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Credit: Pipeline Theatre
Credit: Pipeline Theatre

Transports, Pleasance Theatre – Review

Pros: The story is so captivating that the lengthy running time passed without me noticing.

Cons: I couldn’t see the projections on the backdrop properly from my seat to the side of the stage.

Pros: The story is so captivating that the lengthy running time passed without me noticing. Cons: I couldn’t see the projections on the backdrop properly from my seat to the side of the stage. Dinah likes to describe herself as a ‘monster’ teenager. Abandoned at birth by her 15 year old mother, she goes from home to home until the day she is assigned to Lotte, an elderly and rather odd lady, who seems particularly keen on fostering her. Both women have wounds to heal and both find closure through experiencing their own pain from a different point of view.…

Summary

Rating

Excellent

A moving yet amusing play with an unexpected twist, Transports is well-written, well-directed and well-staged.

User Rating: 1.08 ( 3 votes)
Dinah likes to describe herself as a ‘monster’ teenager. Abandoned at birth by her 15 year old mother, she goes from home to home until the day she is assigned to Lotte, an elderly and rather odd lady, who seems particularly keen on fostering her. Both women have wounds to heal and both find closure through experiencing their own pain from a different point of view. A series of flashbacks guides the audience through both women’s stories in this well-balanced and accomplished production from Cornwall-based Pipeline Theatre.

The character of Lotte symbolises a whole generation of young migrants who were taken away from their families during the Second World War and sent to England to escape the Nazis. This is a difficult topic to confront and it would be easy to fall into meaningless rhetoric but Transports avoids this. Instead, we are presented with mere facts and with the hardship of two estranged women in need of a real family.

The set is minimal yet extremely functional; two sections of upstanding train track as a backdrop recall the implications of the title, while also serving as home furniture and a projection surface. Unfortunately it was not easy to see all these projections from my seat to the side, but this didn’t hugely affect my enjoyment of the piece. Every corner of the stage is in use and the two actresses move from one side to the other, smoothly facilitating scene changes.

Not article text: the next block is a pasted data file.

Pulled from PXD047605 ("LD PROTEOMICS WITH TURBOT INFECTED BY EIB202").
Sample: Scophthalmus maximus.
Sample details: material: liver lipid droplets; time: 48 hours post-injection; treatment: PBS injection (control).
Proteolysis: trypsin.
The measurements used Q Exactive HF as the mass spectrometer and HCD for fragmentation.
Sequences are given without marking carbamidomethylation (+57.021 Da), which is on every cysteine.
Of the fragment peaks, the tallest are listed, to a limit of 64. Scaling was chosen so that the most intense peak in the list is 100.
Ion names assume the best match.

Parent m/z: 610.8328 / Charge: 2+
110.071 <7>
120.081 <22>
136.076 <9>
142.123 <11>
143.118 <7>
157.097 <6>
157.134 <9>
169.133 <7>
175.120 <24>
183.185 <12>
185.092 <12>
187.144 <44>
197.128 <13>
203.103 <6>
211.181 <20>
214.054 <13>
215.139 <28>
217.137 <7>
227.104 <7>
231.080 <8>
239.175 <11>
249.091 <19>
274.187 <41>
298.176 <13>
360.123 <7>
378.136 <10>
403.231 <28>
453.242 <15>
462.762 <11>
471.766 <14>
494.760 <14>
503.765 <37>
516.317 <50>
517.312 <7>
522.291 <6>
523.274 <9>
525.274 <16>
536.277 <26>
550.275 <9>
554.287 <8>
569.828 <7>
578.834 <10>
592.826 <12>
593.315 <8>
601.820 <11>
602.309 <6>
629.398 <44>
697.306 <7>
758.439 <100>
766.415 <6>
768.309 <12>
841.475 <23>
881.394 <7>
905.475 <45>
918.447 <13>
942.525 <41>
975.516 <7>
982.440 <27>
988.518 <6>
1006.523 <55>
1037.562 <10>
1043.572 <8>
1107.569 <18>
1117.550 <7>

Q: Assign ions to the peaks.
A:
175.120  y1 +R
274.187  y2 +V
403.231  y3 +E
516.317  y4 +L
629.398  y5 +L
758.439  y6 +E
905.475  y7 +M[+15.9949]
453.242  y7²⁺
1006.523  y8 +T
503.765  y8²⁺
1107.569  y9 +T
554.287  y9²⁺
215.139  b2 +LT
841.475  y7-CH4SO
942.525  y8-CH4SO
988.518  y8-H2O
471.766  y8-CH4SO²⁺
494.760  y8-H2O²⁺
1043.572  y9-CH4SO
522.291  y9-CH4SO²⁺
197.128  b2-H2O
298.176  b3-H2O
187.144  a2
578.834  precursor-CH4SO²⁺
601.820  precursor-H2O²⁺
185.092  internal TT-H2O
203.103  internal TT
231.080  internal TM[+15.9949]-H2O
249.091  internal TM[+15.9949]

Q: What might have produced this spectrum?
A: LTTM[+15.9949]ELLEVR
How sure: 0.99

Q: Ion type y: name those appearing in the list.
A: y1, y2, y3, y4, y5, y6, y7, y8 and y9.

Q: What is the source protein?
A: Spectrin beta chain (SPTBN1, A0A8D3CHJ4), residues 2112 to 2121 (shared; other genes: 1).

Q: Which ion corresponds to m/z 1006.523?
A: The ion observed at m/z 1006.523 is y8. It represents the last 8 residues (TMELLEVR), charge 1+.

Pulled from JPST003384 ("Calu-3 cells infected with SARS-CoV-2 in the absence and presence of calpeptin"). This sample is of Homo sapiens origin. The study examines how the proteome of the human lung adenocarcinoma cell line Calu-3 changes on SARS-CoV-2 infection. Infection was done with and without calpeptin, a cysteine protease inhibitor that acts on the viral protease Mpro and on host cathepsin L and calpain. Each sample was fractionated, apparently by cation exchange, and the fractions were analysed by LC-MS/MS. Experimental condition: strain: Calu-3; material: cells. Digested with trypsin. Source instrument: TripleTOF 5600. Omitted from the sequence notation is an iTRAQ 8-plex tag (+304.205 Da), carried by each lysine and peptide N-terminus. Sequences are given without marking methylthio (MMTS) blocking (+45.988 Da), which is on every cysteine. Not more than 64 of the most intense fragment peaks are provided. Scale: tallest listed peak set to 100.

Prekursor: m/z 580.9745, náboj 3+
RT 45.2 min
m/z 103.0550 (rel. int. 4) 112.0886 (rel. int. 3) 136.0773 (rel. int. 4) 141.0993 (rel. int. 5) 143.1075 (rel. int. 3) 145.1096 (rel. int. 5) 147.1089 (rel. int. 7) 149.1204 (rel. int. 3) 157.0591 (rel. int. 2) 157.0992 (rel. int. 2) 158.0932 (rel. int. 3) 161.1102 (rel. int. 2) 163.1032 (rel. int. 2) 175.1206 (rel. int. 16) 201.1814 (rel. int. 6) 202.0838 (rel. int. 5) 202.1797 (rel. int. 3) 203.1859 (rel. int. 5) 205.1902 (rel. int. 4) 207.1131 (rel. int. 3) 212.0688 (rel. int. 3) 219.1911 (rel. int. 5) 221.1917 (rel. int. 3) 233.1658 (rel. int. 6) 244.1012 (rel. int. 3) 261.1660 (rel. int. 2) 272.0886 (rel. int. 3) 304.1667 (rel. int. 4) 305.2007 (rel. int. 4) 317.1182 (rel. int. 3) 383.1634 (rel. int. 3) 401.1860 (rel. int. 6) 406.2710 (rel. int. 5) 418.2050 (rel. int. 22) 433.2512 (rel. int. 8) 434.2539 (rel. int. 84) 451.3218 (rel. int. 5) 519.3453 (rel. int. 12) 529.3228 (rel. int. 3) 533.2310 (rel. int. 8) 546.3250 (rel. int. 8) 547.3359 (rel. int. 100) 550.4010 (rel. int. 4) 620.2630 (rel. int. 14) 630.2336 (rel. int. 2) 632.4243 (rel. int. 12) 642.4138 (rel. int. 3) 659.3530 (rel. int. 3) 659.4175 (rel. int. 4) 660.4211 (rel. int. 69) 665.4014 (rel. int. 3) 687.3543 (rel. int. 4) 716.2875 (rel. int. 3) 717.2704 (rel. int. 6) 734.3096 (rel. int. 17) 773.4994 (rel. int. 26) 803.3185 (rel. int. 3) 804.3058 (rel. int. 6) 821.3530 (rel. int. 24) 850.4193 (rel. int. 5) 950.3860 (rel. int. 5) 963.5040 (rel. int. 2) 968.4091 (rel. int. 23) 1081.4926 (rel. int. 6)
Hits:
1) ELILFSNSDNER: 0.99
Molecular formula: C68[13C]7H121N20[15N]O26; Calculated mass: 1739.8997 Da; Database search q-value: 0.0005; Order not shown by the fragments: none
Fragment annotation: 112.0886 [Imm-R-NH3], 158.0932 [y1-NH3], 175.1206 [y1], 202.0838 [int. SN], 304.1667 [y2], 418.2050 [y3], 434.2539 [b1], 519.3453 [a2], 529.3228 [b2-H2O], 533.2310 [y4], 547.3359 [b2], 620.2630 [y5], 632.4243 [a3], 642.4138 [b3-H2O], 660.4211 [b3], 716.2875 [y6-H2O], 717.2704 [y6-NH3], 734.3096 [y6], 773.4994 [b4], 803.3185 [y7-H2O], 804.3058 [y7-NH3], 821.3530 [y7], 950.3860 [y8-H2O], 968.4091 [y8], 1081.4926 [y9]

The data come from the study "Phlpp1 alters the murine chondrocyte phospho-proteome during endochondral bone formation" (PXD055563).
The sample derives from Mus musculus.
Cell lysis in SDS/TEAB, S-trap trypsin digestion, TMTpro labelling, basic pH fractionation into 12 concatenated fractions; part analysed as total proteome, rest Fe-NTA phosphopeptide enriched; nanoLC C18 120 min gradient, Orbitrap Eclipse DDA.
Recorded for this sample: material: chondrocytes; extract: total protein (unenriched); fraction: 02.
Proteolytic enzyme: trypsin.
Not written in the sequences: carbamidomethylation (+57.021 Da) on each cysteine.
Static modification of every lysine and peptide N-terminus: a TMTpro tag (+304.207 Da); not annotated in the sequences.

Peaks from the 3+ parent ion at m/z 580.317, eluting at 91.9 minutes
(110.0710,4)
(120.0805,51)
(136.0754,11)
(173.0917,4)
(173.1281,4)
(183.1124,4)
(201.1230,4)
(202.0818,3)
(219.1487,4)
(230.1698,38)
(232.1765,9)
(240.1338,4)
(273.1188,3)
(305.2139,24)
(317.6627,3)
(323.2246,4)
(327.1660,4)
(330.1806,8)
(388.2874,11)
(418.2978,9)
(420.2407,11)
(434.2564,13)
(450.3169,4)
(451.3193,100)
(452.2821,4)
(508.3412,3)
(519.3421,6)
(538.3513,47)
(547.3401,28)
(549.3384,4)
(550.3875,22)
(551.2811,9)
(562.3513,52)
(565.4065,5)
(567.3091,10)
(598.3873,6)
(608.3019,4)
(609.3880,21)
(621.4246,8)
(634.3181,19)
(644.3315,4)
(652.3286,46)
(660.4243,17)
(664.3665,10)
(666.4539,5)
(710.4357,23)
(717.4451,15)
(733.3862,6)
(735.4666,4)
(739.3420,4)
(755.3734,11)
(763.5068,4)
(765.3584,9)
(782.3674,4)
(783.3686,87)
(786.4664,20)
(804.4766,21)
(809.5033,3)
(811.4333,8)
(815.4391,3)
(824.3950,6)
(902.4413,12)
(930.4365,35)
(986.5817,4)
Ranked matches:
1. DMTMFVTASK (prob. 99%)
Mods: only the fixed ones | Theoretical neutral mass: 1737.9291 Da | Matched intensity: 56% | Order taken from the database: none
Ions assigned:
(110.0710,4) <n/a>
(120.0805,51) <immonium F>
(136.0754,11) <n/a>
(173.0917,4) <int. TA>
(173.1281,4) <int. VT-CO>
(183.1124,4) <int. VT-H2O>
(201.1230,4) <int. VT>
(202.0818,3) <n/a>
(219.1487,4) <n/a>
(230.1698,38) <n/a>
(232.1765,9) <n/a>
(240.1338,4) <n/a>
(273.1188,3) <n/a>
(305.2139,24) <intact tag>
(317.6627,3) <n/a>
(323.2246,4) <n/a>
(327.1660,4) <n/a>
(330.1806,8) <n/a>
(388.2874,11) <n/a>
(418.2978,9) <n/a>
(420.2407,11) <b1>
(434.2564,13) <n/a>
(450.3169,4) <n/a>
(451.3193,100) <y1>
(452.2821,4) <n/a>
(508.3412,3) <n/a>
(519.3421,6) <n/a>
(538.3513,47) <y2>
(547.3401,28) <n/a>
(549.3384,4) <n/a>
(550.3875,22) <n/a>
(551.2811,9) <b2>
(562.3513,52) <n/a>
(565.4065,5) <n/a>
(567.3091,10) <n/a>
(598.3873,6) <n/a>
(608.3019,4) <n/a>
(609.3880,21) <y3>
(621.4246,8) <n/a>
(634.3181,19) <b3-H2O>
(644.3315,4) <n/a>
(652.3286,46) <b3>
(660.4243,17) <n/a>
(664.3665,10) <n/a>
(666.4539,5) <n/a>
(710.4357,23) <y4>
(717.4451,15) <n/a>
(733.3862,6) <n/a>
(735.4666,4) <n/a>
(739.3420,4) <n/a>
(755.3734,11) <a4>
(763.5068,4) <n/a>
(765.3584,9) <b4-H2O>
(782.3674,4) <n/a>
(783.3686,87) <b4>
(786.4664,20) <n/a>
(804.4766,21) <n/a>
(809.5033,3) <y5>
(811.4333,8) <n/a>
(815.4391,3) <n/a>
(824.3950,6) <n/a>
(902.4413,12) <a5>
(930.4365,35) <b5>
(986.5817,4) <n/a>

The lighting, the music and the sound effects provide essential contributions to the performance. Never too loud and never inappropriate, they help to frame each sequence and mark the distinction between the two parallel lives well. Ambient noise is also used to set the background when there is a change of location. Despite the moving topic, writer and director Jon Welch doesn’t miss a chance to add a funny touch, which helps to hold back the tears on more than one occasion. The dialogue is beautifully polished and executed with absolutely the right tone.

Kudos to the production for its attention to detail.  Juliet Welch is delightful as Lotte, her German inflection sounding quite natural. Her multidimensional character is the real protagonist of the play and it feels like she has carefully considered her every word and gesture. When leaving the show, I was surprised to find out that the character of Lotte was inspired by the mother of set designer Alan Munden. Upon learning this, I decided to give up on holding those tears back. I know I won’t be the only one to leave the Pleasance looking down to avoid revealing my emotions.

Author: Jon Welch
Director: Jon Welch
Producer: Pipeline Theatre
Box Office: 020 7609 1800
Booking link: https://www.pleasance.co.uk/event/transports/performances
Booking Until: 12 March 2016

About Marianna Meloni

Marianna Meloni
Marianna, being Italian, has an opinion on just about everything. Her dream has always been to become an arts critic and, after collecting a few degrees, she realised that it was easier to learn how to write in a foreign language than finding a job in her home country. She believes that anything deserves an honest review and that more people going to the theatre would result in fewer wars. Recently she has developed intolerance toward the words “secret” and “immersive” but she hopes it’s only temporary.